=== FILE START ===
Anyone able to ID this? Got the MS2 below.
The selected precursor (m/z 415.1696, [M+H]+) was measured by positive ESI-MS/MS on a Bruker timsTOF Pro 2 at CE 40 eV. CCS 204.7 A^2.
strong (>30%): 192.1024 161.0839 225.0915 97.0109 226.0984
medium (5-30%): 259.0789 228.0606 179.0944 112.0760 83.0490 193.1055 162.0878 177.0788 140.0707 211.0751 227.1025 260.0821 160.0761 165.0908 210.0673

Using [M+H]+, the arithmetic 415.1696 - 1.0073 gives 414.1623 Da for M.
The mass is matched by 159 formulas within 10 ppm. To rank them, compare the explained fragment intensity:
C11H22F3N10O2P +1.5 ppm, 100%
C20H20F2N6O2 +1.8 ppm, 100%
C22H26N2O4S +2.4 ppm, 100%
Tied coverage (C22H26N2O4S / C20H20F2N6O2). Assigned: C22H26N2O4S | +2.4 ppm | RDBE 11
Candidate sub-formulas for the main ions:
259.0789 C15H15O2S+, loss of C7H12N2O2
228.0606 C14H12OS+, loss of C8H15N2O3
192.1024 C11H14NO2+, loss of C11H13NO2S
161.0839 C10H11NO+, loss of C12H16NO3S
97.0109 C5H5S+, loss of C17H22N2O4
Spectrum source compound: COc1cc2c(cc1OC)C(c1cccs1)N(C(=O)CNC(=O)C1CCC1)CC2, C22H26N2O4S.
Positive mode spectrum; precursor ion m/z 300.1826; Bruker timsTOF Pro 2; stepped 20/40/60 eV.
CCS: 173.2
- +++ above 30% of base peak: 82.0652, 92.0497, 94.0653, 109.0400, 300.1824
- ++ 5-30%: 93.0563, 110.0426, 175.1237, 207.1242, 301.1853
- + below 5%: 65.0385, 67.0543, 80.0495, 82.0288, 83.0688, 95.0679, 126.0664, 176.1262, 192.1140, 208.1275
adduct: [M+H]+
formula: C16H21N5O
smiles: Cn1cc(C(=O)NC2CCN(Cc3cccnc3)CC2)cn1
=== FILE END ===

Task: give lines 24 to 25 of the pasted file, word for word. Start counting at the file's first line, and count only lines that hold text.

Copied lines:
formula: C16H21N5O
smiles: Cn1cc(C(=O)NC2CCN(Cc3cccnc3)CC2)cn1